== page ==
So I completed the registration form and then was invited to write a family profile, with pictures of our home, our family and describing what sort of things we did and the type of people we are. We wanted an au pair for up to twelve months to cover the period of study for the PGCE. We made our initial registration in January 2016 but were told that the au pair who wanted to start in September, would not start applying to agencies until Springtime. In May we were told about a soon to be 19 year old, female au pair from Germany, the downside was that she only wanted to au pair for 6 months. But she seemed lovely on paper, plus we only had 24h to reserve her. So we said yes please and our profile was shared with Mira. We just had to wait. Fortunately, she liked what she saw, and the next step was to Skype so that we could meet for the first time. It was all a bit nerve wracking, I am sure as much for the au pair as much as us. The kids had lots of questions: Do you like princesses? Can you do origami? I don’t know what the au pair was expecting but I think that we came across a bit nuts. However, she was not put off and we became friends on Facebook and began to message each other.
I can truthfully say that we have messaged each other, pretty much at least once every day. It has been a tremendous opportunity to get to know her, and hopefully it will mean that she will be able to settle into our somewhat messy family (I am a bit worried that our messiness will put her off).
In preparation for her arrival, we have completely refurbished the spare room. New bed, new wardrobes, a tv, new decoration. I hope that she likes it.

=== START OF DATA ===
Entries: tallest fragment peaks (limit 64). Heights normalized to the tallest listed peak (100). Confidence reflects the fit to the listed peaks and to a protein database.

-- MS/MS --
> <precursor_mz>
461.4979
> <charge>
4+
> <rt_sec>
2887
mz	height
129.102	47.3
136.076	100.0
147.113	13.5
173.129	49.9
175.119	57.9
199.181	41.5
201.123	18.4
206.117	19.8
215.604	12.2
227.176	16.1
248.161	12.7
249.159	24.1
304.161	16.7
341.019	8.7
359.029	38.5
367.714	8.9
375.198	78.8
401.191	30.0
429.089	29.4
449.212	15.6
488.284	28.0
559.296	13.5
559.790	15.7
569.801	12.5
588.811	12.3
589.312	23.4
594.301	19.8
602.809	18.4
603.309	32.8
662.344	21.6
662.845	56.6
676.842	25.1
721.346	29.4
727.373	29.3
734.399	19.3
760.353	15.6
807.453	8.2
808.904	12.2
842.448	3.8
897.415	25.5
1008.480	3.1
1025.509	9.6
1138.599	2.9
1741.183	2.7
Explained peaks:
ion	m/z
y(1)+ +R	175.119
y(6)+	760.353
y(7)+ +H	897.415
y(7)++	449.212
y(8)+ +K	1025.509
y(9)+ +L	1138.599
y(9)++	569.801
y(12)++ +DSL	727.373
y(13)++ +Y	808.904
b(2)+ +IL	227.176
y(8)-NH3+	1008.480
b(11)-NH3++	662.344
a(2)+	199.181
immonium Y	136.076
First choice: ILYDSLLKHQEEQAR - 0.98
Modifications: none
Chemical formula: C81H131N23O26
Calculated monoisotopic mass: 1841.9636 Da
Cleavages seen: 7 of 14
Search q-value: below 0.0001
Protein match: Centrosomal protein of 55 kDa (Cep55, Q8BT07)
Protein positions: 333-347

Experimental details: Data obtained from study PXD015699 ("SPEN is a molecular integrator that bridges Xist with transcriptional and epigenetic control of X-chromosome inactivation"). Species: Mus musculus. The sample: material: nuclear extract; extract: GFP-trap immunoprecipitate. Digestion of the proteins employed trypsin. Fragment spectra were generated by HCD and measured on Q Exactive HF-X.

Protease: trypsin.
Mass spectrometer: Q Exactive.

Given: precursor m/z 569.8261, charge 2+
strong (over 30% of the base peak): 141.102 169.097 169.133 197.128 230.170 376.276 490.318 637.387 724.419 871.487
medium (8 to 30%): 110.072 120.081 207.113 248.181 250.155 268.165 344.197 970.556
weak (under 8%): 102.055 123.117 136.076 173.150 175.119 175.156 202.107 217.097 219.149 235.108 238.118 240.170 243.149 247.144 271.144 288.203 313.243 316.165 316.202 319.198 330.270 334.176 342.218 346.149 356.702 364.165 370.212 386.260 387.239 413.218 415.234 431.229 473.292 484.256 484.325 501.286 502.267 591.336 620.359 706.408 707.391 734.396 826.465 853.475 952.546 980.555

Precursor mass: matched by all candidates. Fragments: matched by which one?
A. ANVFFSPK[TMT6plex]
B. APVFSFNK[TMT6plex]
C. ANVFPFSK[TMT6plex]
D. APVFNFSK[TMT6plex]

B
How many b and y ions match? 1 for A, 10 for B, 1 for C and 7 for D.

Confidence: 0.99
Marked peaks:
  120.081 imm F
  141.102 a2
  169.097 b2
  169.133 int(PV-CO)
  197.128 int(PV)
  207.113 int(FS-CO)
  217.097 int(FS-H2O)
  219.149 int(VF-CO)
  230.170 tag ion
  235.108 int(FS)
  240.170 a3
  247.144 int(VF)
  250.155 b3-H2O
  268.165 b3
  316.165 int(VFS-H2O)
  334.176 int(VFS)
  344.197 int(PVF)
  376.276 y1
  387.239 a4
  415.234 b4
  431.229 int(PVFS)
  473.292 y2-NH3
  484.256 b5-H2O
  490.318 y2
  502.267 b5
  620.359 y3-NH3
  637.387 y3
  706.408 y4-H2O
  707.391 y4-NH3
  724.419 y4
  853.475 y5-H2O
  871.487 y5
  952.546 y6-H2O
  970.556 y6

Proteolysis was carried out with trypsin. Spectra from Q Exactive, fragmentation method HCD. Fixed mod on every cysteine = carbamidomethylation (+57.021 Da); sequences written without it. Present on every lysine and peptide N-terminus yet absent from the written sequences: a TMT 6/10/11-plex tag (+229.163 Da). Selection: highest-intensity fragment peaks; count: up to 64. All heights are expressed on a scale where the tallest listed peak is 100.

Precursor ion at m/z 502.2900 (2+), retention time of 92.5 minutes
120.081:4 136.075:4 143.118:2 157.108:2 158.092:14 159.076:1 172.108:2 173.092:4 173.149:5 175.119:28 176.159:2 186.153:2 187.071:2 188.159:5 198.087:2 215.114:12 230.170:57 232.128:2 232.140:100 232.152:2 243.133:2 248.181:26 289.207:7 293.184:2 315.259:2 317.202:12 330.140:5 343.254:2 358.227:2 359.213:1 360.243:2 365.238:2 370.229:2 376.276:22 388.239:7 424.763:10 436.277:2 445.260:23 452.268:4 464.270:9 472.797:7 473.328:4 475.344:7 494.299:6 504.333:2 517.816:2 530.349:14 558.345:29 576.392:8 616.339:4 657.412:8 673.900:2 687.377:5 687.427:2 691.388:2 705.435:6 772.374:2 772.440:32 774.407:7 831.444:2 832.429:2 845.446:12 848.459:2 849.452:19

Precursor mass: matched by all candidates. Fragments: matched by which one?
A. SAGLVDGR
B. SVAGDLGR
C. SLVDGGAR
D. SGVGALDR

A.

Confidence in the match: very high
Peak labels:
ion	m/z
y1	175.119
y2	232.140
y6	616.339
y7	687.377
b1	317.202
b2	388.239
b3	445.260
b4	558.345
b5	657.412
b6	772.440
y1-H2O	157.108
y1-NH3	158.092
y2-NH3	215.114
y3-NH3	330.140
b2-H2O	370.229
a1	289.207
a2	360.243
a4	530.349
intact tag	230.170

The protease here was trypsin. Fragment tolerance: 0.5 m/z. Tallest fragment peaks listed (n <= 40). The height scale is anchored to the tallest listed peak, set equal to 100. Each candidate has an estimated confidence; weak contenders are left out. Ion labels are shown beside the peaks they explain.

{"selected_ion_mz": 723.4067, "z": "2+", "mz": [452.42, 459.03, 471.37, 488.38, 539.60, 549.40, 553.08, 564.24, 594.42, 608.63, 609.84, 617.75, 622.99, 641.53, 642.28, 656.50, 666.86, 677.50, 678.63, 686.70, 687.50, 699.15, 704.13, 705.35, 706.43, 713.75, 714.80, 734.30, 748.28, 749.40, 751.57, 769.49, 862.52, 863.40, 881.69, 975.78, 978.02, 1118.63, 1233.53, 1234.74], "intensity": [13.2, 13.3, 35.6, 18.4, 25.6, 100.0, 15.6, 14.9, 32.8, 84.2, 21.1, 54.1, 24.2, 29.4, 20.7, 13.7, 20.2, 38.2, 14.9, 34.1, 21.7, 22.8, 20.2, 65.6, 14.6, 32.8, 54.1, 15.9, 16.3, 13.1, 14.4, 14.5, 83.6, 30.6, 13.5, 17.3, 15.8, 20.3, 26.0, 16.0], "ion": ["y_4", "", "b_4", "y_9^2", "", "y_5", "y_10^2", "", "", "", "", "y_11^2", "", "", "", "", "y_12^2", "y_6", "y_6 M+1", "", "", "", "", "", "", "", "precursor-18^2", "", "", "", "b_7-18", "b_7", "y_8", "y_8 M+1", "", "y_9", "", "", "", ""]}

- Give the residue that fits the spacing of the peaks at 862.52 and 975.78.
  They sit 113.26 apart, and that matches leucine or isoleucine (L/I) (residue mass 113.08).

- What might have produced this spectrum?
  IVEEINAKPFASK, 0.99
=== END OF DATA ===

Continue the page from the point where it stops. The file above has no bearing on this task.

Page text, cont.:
The other change we have made is to our diet. Our au pair is vegetarian and we really want her to feel welcome so my husband and I have been experimenting with vegetarian foods. To be honest it has been a bit of an eyeopener. Prior to meeting the au pair, I think that we ate meat at least once a day. Now we actually have meat free days. I was worried that I would’t like it as I am a ridiculously fussy eater and I remember at university we had a quote board where the more memorable (usually stupid) phrases that people said were recorded. One infamous one of mine was “I don’t do veg”. To be honest, I am staggered that my kids have never figured out that I don’t generally eat vegetables, whilst I hypocritically encourage them to eat carrots and even brussel sprouts at Christmas. However, the recipes that we have tried have been on the whole successful. Perhaps it is because, for the first time in our 12 year marriage that Gordon took on the responsibility of preparing the food? Nonetheless, we now are less afraid of the concept of vegetarianism, so already the experience of having an au pair has improved family life, and she hasn’t even arrived yet!
Our au pair arrives on Saturday afternoon. We are picking her up from the airport, en masse. The kids are very excited. Teighan already tells me that she loves her. I hope that our au pair is happy and feels like one of the family.
I really hope that this works out. I want someone to look after, play with and care for my kids in the hours before and after school. Enabling me to complete my PGCE and access the NQT year, hopefully without the worry of what on earth we would do without her. I don’t know if our au pair knows how much we are relying on her, but I hope that she knows that she can rely on us too. We will make sure that she gets a proper taste of British life, visiting lots of interesting places and sharing experiences.